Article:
• Cytokine release syndrome, or CRS, is a general term for the inflammation. As your immune cells get active and divide, they make things called cytokines. These chemical signals help promote CAR T-cell growth and their ability to kill cancer cells. That process also creates inflammation. So patients can get fevers, blood pressure variations, breathing issues, neurologic changes, or really a change to the function of any organ. These side effects can be mild or severe.
  • Tumor lysis syndrome. The death of the tumor can also cause side effects. This is called tumor lysis syndrome. Suppose you have a lot of tumor cells. As the cells die, they release electrolytes and other materials into your bloodstream, which can cause problems with your kidneys or other organs.
  • Off-tumor effects. We also have to watch for what we call on-target, off-tumor effects. The CAR-T cells look for a marker on the surface of a tumor cell, but that marker may also be present in some normal cells in the body. We, as researchers, need to know ahead of time what normal things in your body may also have that surface marker so we can manage these problems.

Advantages of CAR T-cell therapy

If you think about how chemotherapy, radiation and other non-immune therapies work, they’re nonspecific. It’s like throwing a big bucket of water at everything as opposed to going for the source of the fire. It’s amazing that you can use the body’s own immune system and make it work better to fight cancer.

CAR T-cell therapy is quite powerful. For patients with acute lymphoblastic leukemia (ALL) in particular, CAR T-cell therapy is able to get the vast majority of patients into remission, sometimes for the first time since they began treatment. The length of remission varies between patients, and we do not know enough yet to determine up front for whom CAR-T therapy can be their final therapy. But, getting someone into even a temporary remission may provide a patient with the best chance to receive other therapies, such as hematopoietic cell transplant, which we know has a high chance at providing a long-term cure.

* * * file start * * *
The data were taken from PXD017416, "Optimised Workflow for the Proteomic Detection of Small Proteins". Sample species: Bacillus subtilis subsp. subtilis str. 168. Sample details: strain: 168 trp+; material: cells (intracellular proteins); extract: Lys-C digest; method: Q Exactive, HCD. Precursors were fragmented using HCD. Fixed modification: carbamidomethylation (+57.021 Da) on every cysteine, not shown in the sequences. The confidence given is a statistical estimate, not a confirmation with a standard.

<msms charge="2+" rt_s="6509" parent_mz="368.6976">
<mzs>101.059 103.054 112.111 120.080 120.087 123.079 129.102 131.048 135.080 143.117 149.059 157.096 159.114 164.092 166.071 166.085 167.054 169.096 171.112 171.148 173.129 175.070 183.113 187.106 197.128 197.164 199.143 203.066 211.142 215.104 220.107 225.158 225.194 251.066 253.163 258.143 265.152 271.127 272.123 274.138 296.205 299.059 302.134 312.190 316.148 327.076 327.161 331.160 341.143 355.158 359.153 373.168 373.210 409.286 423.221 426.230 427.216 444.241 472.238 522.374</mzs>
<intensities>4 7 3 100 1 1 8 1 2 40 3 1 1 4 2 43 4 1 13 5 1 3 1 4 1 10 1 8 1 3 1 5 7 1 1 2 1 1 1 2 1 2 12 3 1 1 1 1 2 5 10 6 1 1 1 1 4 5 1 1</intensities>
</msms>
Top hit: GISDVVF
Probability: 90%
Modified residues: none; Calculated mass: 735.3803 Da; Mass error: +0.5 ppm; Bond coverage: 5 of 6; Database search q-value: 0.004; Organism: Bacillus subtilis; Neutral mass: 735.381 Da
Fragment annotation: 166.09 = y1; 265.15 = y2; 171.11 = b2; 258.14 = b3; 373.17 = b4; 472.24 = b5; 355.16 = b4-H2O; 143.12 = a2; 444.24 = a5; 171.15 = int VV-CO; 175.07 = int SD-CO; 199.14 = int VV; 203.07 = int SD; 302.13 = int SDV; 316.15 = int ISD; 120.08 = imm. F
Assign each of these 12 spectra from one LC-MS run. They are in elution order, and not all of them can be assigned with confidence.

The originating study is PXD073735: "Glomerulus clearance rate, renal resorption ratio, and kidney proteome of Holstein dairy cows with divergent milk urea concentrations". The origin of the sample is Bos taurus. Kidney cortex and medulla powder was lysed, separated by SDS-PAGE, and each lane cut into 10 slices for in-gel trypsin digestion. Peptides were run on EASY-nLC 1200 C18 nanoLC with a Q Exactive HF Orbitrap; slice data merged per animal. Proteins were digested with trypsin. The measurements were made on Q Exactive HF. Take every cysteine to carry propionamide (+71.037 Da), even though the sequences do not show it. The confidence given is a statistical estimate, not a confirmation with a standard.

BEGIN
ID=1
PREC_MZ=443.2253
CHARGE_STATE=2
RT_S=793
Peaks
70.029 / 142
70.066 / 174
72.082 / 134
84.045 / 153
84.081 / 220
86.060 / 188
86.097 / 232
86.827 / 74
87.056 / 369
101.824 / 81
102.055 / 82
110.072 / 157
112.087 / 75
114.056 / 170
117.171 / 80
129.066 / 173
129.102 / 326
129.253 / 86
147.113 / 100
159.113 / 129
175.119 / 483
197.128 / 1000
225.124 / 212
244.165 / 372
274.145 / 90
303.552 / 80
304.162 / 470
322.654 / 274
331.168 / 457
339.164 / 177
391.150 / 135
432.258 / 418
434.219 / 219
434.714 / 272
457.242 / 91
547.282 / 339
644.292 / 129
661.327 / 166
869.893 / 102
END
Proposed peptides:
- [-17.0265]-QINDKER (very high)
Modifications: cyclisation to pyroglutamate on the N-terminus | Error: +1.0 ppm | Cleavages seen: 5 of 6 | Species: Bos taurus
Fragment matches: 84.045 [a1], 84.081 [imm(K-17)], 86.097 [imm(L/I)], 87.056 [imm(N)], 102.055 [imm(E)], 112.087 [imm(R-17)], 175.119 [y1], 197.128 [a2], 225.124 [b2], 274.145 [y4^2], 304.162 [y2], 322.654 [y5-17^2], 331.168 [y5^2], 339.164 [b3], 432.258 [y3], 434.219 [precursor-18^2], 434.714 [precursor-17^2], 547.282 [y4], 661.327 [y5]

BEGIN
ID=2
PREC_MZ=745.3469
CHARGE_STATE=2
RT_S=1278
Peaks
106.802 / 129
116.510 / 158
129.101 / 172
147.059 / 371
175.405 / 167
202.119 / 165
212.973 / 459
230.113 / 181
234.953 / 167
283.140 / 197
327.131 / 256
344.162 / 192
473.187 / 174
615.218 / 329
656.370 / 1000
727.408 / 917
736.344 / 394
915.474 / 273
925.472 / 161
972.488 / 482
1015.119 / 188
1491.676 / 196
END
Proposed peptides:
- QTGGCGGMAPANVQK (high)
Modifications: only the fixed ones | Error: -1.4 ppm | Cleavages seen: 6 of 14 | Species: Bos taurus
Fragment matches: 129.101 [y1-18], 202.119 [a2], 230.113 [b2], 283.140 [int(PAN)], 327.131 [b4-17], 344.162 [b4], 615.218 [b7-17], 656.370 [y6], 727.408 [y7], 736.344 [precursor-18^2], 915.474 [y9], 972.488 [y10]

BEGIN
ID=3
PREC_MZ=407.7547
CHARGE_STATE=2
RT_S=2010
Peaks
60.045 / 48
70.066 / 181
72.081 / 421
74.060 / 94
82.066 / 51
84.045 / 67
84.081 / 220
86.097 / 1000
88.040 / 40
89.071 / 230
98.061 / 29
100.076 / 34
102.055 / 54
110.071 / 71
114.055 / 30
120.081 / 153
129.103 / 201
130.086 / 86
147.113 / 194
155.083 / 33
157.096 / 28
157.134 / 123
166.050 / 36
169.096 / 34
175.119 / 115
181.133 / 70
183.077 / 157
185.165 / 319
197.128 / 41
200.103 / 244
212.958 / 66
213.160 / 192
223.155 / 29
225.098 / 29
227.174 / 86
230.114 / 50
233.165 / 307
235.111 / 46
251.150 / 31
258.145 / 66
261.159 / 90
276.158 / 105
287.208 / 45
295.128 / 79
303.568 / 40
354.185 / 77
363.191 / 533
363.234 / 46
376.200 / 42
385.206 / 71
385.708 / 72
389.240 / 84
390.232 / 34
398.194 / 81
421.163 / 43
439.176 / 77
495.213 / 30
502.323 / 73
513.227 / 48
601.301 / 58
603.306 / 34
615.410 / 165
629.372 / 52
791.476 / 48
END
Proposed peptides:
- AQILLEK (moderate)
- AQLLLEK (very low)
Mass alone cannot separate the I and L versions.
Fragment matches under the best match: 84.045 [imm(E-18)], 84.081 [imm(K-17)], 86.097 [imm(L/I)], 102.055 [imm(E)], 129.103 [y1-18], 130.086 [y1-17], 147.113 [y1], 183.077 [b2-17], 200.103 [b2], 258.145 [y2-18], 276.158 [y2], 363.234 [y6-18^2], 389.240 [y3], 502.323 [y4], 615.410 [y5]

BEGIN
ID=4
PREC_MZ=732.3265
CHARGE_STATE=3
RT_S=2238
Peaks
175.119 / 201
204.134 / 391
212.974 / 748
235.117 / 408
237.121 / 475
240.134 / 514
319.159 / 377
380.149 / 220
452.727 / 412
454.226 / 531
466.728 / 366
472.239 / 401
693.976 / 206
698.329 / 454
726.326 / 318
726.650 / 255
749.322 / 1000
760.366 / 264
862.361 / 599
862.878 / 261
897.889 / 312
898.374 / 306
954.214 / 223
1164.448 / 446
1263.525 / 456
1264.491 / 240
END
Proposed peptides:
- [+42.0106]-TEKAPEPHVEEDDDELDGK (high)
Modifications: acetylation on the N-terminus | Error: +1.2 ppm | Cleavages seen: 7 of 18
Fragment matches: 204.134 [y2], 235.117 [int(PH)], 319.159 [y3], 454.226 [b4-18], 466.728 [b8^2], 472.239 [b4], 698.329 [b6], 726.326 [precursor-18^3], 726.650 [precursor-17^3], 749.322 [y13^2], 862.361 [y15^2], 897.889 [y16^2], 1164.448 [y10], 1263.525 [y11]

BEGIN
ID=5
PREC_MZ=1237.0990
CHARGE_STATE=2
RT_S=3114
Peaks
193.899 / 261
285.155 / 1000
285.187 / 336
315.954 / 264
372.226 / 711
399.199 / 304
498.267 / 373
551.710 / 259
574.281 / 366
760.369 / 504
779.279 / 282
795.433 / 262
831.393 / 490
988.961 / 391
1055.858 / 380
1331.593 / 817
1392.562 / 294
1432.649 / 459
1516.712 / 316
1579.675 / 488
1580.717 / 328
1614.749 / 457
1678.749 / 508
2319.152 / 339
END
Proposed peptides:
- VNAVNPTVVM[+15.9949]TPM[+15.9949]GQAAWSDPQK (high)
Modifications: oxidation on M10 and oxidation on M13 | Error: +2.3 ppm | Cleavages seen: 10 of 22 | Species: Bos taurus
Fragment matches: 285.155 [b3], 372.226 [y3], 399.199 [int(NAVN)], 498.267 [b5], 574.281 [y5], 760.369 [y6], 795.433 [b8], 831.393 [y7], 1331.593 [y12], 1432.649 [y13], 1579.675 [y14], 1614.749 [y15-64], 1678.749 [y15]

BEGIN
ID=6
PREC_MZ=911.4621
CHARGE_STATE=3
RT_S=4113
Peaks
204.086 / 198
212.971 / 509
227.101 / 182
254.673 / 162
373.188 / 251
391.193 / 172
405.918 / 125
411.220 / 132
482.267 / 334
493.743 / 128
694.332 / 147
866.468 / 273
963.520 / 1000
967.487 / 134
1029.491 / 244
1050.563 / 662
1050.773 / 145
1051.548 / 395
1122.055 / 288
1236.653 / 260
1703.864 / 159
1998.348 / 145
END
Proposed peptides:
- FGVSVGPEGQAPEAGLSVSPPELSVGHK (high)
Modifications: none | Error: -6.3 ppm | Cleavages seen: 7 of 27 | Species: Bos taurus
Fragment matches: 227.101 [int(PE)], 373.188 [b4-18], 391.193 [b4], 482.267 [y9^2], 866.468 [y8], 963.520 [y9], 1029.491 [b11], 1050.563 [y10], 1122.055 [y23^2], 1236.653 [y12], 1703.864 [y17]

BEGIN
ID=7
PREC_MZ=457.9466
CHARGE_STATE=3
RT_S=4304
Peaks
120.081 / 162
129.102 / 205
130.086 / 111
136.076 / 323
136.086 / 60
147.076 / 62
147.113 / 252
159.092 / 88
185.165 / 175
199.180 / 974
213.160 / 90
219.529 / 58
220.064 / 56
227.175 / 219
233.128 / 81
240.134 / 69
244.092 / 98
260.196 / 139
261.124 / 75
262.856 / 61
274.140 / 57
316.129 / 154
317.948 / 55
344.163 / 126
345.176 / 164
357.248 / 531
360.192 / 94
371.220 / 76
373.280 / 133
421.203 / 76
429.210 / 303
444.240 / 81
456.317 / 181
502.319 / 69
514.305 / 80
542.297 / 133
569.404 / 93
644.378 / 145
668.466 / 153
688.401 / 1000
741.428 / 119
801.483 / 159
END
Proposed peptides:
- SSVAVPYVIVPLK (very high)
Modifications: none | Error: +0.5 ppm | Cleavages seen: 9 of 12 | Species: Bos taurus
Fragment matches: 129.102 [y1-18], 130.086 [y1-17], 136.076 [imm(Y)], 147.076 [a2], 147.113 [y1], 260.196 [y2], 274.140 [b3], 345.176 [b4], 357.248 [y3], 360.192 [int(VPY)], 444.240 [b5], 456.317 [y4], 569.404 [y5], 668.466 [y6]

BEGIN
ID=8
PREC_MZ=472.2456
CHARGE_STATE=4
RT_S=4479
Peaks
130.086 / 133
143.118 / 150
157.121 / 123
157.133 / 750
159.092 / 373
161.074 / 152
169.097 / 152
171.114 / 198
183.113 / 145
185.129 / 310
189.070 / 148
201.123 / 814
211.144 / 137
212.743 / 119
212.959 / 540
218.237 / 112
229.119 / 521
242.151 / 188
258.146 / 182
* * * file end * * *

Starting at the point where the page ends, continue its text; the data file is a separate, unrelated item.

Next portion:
There are certain patient populations whose type of cancer simply does not respond well to chemotherapy. As we learn more and more about CAR T-cell therapy, it might be a frontline option for these patients. But we’re not there yet. As a field, that’s definitely something we are pursuing.


The St. Jude clinical trial SJCAR19 is designed for children, adolescents and young adults with ALL whose cancer has never responded to treatment, or has returned after treatment. This study targets the CD19 molecule on leukemia cells.

SJCAR19 features modified T cells that are similar to an FDA-approved product already on the market. The way the CAR finds CD19 is the same and the way it stimulates the T cells is the same, but we’ve made some changes to the vector backbone that will hopefully make it safer in the long run. Also, changes we’ve made to the manufacturing process may make it a better product that can last longer in the body or be more effective in killing cancer cells. These are things we will evaluate as part of the clinical trial.

St. Jude is a wonderful place where we provide state-of-the-art care for patients. We have a lot of resources available and a strong multidisciplinary team. There are many people involved in the care of every single patient, and we do everything we can to provide the best care to each child who comes through our doors.

SJCAR19 is the first of many CAR-T trials we’re planning. Eventually, we hope to use CAR T-cell therapy to treat acute myeloid leukemia, as well as some solid tumors and brain tumors. For me, this is not a job. It’s my ideal calling: to be part of a family’s journey, and also to be part of incredible science that’s growing and changing.

About the author

Aimee Talleur, MD, is a faculty member in the Bone Marrow Transplant Department at St. Jude Children’s Research Hospital. View full bio.